Teaching Oral Healthcare Early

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As a parent, we do everything in our power to give our children the best platform for health and happiness. This includes teaching them good personal hygiene from an early age. Dentist Sandy UT Dr. Lewis says oral health should be high on the list, but children often do not enjoy it. The most important thing parents can do to teach their children good oral health is to lead by example. Your little ones watch everything you do, and often want to be just like you! If they see you brushing and flossing daily, they are likely to follow suit. If you’re consistent with your behavior, you can set them up with good habits for life. If leading by example isn’t enough to get your little ones interested, try some of the following tips. Find more information at www.sandyfamilydentistry.com

-Buy tiny tools! Well, not exactly tiny so much as size and age appropriate. A toothbrush that fits easily in a child’s hand will make them more efficient at brushing their little teeth. The bristles are also designed to comfortably clean a mouth their size.

dentist with child

-Make it fun! Use their favorite colors and characters to entice them to use their toothbrush and toothpaste. If you can’t find their favorites, get a plain case for the toothbrush and decorate it yourself! Stickers and paints from the craft store are inexpensive, and a small price to pay for their future oral health!

-Keep it yummy! The key to a kids heart is something sweet and tasty, right? Perhaps that’s why it’s so easy to sell children’s oral care products. Most toothpastes for children come in popular flavors, such as cotton candy and bubblegum. Mouthwash and floss for children can be found in fun flavors, too.

-Get grooving! Studies show most people, especially children, don’t brush their teeth for long enough. It is recommended that we brush our teeth for at least 2 minutes. A great way to be sure your kiddos are brushing long enough is to let them pick their favorite song to brush their teeth to. Start the song when they begin brushing and tell them to brush until it’s over. It’s fun AND effective! Check this out if you need assistance with dental services medical coverage for your child.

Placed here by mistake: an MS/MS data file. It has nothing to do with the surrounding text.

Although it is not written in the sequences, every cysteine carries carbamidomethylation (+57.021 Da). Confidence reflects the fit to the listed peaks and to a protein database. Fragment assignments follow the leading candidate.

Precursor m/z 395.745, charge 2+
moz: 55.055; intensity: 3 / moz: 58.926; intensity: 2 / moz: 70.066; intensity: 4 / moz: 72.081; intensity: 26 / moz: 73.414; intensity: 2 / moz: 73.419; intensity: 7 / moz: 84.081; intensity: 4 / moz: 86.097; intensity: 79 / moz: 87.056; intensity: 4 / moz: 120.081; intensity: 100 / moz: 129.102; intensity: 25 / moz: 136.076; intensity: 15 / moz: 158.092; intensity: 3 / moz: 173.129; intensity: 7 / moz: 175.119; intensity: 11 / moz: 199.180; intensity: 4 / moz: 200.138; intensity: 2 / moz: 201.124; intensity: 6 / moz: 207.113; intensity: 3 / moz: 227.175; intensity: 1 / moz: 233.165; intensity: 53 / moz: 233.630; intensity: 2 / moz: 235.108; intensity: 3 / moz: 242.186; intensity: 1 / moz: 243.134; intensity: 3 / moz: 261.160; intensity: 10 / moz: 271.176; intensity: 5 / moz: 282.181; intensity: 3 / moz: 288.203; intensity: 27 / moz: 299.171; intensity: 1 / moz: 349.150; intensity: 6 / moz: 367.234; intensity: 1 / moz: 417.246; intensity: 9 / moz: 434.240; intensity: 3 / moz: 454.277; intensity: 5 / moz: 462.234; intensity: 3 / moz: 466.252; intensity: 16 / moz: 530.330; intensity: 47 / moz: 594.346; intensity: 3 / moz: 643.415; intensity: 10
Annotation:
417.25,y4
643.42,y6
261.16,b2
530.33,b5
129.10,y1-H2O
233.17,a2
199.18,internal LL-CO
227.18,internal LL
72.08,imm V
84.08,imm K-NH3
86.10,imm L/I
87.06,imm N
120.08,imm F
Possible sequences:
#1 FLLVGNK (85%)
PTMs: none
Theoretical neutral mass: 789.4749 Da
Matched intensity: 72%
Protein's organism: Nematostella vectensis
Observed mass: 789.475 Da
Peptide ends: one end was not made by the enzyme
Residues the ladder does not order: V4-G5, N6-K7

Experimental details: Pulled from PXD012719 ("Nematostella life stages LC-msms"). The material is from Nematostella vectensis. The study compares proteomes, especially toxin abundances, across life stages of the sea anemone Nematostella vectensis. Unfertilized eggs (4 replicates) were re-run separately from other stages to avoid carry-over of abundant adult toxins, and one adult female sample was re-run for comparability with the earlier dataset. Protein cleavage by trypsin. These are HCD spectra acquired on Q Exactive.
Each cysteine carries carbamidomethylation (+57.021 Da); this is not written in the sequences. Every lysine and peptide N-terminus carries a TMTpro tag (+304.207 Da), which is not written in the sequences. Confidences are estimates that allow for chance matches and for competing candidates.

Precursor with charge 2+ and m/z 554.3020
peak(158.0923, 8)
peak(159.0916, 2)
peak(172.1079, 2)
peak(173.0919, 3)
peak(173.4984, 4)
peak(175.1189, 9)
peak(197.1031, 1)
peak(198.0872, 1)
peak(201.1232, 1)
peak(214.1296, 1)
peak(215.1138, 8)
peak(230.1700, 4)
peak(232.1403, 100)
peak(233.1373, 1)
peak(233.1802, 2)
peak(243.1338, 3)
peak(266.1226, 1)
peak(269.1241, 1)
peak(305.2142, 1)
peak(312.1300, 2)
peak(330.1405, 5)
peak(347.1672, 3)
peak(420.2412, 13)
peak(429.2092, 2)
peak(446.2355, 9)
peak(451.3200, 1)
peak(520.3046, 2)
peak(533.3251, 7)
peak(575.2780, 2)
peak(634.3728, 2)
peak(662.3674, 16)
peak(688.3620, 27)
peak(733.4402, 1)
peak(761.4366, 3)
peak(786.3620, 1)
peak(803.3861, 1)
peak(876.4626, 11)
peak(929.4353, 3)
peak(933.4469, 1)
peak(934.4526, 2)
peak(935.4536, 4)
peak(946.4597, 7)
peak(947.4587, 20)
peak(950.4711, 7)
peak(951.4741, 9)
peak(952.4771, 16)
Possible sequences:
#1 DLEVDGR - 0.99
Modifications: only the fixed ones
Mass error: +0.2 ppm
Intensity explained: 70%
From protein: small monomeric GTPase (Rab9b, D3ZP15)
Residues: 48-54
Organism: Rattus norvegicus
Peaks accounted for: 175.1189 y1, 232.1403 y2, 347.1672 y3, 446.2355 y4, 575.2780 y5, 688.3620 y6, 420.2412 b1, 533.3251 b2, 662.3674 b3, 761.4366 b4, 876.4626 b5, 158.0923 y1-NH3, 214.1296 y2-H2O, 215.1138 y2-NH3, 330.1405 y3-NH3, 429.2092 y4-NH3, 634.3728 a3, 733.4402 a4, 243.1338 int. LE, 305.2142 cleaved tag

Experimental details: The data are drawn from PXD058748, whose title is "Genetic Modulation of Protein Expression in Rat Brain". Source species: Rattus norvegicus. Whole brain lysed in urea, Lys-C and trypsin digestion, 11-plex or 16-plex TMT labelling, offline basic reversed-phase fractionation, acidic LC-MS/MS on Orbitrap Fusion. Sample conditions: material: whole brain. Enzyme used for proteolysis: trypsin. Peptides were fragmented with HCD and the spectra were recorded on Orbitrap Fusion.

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Dental Sealants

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We work to fight tooth decay on a daily basis. Brushing twice a day, flossing daily and using antibacterial mouthwash are just a few of the steps we take. We also schedule regular dental cleanings and exams, avoid sugary foods, and choose just the right toothpaste. There are also dental procedures that can help prevent tooth decay. Dentist San Angelo says the simplest is a procedure called dental sealants.

Dental sealants are designed to add a protective coating to your teeth to prevent tooth decay, according to www.brantlydental.com Dental sealants, also known as fissure sealants, are primarily used on children to prevent cavities. Traditionally, the sealant is applied pretty soon after the adult teeth grow in. Though sealant can be used on most teeth, it is typically put on the back teeth. The molars are harder to reach and also have deeper grooves that are a breeding ground for decay. The dental sealant fills in the grooves, making the teeth smooth and easier to keep clean.

One of the best features of dental sealants is that the application process is painless and virtually free of discomfort. This is particularly desirable when planning any form of treatment for children. The procedure is also fairly quick, and most sealants can be applied on the same day. Your dentist will start be evaluating the teeth and decide which teeth will be sealed. Then, the teeth are cleaned and dried in preparation for applying the sealant. Once the sealant is applied, it will either be secured with a light or by allowing it to dry on its own.

You can expect your dental sealants to last at least 5 years. However, some patients keep their dental sealants into their adulthood. Sealants can occasionally become ineffective in their first year because of salivary contamination. Furthermore, once sealants pass the 5 year mark, it is possible for bacteria to become trapped under the sealant itself. Your dentist will keep a check on them during routine exams to be sure this is not the case.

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